The Manager - November 2021
Why there is no such thing as colostrum quality
Vimal Selvaraj, Kasey Schalich, and Rob Lynch
Ultimately, we believe that that our results are exciting because they indicate producers do not need to measure colostrum Brix scores, or have to worry about having enough colostrum above a “cut-off” Brix score. We now know such cut offs are quite arbitrary. For the first meal we recommend just feeding four liters of colostrum. It is much better for neonatal calves than any replacement formula. Colostrum, irrespective of its Brix score, is still the finest choice for feeding calves.
Transition milk has a lot of immunoglobulins
Vimal Selvaraj, Kasey Schalich, and Rob Lynch
Antibodies in the dam’s colostrum, specifically immunoglobulins G and A, are the reason why newborn calves are able to immediately combat bacterial and viral pathogens in the environment. Based on early research, the predominant recommendation to improve calf survival rates and health has been to feed newborn calves first-milking colostrum to obtain maternal IgG.
Renewable energy options from biogas
Lauren Ray and Peter Wright
Anaerobic digestion (AD) of dairy manure and other organic material (e.g., food waste) produces biogas that can be used for renewable energy options. The options in use today include generating electricity and heat using a combined heat and power (CHP) system and producing renewable natural gas (RNG). Other systems have been proposed to work with AD or on their own; these include hydrothermal liquefaction (HTL) to produce biocrude oil, pyrolysis to produce biochar, and pelletizing manure for combustion. CHP systems operating on biogas can use different prime movers, including the common reciprocating internal combustion engine, a gas turbine (e.g., microturbine), and a fuel cell. Each of these requires a level of raw biogas conditioning but can operate on the natural biogas composition of approximately 50 to 60 percent methane and 40 to 50 percent carbon dioxide that an AD produces. RNG requires more extensive biogas conditioning and compression to produce a product gas containing typically greater than 97 percent methane for use in compressed natural gas (CNG) vehicles or in place of pipeline natural gas.
RNG development opportunities – Considerations before a contract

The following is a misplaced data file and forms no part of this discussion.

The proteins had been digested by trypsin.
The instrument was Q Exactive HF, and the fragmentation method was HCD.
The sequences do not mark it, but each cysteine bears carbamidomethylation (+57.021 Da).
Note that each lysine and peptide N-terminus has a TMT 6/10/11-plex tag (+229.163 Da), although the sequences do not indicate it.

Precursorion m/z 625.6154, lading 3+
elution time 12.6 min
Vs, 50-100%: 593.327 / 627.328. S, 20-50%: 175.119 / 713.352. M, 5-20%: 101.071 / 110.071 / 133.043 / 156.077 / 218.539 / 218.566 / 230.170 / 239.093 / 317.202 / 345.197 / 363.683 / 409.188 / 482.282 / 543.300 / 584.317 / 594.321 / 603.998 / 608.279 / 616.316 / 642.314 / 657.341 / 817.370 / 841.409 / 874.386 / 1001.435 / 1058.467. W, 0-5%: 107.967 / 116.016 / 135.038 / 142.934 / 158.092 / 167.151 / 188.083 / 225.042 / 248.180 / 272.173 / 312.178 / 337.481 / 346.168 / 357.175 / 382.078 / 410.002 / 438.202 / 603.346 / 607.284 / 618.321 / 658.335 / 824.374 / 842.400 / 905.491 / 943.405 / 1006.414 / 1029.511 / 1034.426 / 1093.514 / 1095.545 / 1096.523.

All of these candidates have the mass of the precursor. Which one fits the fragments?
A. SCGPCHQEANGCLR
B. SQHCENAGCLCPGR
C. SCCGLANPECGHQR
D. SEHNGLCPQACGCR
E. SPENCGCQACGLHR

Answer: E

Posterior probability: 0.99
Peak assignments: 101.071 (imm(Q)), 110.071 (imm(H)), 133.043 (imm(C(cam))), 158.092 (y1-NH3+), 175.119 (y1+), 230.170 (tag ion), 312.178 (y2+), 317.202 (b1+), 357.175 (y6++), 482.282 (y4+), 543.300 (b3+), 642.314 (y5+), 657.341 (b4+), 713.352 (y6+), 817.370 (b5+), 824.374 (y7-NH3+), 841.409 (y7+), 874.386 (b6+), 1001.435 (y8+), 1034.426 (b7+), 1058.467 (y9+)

Jennifer Bockhahn, Lauren Ray, and Peter Wright
Working towards carbon neutral dairy farms is a notable goal. A significant and economically viable option for this is to consider the production of renewable natural gas (RNG) to offset farm methane emissions into a renewable fuel while bringing additional income to the farm. Carefully consider the relationship with the developer as both entities need to mutually benefit.
Employee compensation: Are you in the ballpark?
Clearly, farm wages are well above regulatory minimum wage, even in high minimum wage states like New York. USDA’s Economic Research Service measures hourly farm wages (not benefits) twice per year. For 2020, they reported that farm wages were about 60 percent of the value of non-farm wages, up from about 50 percent in 1990. Non-farm wages, however, included both urban and rural employment. Farm wages were likely much more competitive in the rural communities where most farm jobs were found. Nevertheless, farm wages still lag behind nonfarm wages, and farm employers, especially in hot labor markets, must be conscious of the need to compete with other industries for employee talent.
Winter calf care
Keeping calves warm in winter is good for calves and good for the farm. Calves that are not cold stressed are healthier and more productive throughout their lives. If you think about the body condition of dairy calves, they don’t have a lot fat on them. They’re pretty lean with only two to four percent bodyfat. This means they don’t have much in the way of energy reserves to use if they get cold. As temperature decreases, basic maintenance requirements for the calf increase. Calves need more nutrients just to stay warm. Nutrients for growth and health are available only after the maintenance requirements are met. If there is an energy deficit, they have less energy for their immune system which then limits their ability to fight disease and simply grow. All in all, not a good scenario, but one that can be offset by management. Addressing changing nutrient requirements is crucial. The increase in nutrient requirements can sneak up on a farmer because young calves will feel the cold before we do. Calves less than three weeks of age need extra energy to keep warm when temperature is below 59°F. That may not feel all that cold to us but it does to a calf. Calves older than three weeks need extra energy to keep warm when the temperature is below 42°F. Wind and wet conditions mean the calf must work even harder to stay warm, increasing the nutrient requirements further.